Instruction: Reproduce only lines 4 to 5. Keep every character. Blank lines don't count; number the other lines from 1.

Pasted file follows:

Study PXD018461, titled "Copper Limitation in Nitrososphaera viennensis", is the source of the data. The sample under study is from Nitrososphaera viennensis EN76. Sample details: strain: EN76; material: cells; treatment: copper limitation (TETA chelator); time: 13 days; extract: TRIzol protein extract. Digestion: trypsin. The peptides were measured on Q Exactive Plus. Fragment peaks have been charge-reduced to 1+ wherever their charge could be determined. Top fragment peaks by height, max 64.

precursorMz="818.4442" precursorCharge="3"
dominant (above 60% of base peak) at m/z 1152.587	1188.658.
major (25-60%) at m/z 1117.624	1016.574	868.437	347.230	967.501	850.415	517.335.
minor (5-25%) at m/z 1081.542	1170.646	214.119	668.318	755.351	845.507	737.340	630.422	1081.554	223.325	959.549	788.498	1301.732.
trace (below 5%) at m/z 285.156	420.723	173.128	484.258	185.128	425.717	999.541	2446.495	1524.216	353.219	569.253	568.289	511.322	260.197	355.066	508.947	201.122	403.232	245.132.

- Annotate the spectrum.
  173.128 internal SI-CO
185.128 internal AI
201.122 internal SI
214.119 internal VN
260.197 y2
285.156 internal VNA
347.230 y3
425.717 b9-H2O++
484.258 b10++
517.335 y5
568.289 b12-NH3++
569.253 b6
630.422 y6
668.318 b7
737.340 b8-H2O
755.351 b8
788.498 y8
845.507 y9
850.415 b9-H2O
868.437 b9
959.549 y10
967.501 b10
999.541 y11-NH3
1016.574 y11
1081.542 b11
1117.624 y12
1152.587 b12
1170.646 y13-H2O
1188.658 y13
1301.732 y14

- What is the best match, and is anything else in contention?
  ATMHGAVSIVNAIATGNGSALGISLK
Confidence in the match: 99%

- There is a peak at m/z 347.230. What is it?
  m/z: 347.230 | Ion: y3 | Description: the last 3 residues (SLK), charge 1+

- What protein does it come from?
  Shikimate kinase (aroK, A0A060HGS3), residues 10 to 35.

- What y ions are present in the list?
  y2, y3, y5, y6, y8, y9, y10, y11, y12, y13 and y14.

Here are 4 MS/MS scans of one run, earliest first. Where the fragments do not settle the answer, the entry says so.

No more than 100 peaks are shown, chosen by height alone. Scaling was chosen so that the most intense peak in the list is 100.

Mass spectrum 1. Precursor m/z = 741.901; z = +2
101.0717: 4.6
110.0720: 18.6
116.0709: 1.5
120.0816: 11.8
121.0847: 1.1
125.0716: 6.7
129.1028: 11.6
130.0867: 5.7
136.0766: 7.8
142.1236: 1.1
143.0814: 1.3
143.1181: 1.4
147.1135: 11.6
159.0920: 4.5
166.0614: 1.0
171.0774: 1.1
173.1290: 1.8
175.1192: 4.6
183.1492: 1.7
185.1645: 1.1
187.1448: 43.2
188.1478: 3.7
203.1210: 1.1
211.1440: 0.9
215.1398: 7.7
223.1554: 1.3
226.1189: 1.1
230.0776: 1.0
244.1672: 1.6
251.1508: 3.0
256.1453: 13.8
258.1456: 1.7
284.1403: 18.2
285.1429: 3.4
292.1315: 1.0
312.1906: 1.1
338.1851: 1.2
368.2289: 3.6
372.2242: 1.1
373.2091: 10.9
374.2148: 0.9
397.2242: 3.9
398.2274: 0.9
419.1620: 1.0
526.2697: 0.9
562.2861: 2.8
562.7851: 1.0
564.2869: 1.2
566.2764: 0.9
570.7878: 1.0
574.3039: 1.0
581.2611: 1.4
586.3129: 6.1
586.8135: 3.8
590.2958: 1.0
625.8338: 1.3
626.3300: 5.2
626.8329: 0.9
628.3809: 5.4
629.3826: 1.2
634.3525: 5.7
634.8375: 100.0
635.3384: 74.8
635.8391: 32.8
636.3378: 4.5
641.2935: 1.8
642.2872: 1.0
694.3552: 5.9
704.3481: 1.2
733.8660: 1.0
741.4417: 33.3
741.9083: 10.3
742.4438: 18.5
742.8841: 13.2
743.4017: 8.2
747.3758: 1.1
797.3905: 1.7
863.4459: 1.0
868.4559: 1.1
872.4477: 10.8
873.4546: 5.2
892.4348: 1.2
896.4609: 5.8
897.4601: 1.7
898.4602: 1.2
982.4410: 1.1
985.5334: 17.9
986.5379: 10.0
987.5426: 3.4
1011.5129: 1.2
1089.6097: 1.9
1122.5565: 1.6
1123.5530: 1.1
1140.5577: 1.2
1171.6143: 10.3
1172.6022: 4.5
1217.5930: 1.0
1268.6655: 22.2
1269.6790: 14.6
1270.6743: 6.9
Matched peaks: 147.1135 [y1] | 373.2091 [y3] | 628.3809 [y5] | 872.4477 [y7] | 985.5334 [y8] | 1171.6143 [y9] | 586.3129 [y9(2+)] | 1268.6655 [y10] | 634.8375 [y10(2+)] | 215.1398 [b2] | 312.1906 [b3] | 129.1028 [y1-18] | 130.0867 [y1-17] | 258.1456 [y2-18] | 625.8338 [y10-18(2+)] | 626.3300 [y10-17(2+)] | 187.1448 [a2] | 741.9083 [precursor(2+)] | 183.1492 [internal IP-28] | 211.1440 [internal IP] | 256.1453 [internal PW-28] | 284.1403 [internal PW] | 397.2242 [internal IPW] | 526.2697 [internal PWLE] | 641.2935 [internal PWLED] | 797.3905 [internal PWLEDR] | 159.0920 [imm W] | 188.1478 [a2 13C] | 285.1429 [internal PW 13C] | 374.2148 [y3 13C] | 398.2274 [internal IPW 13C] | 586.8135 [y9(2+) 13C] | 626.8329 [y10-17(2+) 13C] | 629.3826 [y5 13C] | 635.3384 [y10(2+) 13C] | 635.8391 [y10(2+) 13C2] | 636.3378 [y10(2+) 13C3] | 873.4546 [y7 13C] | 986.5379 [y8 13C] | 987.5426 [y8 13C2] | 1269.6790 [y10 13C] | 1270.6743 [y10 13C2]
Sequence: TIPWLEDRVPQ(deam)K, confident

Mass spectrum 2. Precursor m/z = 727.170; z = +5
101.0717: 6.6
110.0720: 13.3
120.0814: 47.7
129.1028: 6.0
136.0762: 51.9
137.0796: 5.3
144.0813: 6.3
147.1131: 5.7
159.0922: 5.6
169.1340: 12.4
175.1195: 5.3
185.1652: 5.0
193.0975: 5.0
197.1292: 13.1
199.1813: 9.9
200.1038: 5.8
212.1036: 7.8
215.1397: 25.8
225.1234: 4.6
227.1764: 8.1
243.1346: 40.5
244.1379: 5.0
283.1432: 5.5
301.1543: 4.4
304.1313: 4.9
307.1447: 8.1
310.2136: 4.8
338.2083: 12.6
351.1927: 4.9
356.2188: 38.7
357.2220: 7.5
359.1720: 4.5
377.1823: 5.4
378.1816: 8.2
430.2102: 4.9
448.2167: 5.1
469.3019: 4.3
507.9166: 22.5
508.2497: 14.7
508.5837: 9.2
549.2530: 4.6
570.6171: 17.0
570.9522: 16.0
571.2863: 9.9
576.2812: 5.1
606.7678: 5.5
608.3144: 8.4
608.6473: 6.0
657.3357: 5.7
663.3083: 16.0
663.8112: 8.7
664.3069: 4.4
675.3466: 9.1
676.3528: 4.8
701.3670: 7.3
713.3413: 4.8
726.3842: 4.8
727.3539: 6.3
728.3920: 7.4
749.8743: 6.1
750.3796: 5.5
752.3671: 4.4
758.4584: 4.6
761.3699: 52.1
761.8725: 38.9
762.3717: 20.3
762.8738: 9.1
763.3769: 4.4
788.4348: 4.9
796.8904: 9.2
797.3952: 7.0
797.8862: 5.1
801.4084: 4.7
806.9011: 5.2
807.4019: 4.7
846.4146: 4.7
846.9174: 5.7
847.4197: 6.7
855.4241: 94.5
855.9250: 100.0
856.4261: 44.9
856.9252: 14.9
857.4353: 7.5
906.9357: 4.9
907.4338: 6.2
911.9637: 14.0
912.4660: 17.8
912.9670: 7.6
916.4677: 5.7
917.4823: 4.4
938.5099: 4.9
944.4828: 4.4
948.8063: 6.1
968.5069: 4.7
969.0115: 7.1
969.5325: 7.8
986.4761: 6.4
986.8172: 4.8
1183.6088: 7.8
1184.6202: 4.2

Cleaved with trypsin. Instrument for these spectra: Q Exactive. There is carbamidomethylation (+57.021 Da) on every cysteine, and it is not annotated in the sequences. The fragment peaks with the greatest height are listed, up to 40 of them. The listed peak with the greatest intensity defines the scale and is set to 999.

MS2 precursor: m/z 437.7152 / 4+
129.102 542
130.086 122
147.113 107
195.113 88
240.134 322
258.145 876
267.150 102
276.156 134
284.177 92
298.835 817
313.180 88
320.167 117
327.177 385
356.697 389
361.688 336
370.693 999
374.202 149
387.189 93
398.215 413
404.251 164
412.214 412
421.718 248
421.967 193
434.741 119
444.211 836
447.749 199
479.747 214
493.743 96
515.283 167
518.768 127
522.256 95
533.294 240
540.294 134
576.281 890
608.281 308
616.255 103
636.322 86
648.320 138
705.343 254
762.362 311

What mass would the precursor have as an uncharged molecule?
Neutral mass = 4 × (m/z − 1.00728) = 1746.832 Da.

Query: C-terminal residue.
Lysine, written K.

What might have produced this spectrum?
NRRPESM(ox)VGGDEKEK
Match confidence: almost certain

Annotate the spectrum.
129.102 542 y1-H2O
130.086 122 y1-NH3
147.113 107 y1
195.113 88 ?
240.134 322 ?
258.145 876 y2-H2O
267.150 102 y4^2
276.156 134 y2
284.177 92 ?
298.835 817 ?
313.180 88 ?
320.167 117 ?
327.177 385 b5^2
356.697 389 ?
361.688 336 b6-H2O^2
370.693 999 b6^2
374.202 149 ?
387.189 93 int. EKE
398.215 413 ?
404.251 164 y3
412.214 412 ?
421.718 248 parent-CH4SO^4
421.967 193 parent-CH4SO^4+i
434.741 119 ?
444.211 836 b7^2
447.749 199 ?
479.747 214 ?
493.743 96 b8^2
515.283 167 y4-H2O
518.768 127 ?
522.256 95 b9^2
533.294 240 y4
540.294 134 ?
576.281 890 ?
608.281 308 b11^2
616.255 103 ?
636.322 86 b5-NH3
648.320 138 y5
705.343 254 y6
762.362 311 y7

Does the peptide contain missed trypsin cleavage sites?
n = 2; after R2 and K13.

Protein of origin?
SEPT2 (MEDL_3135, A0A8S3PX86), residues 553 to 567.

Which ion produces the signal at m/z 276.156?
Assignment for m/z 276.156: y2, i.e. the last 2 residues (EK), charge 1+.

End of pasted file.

major (25-60%) at m/z 1117.624	1016.574	868.437	347.230	967.501	850.415	517.335.
minor (5-25%) at m/z 1081.542	1170.646	214.119	668.318	755.351	845.507	737.340	630.422	1081.554	223.325	959.549	788.498	1301.732.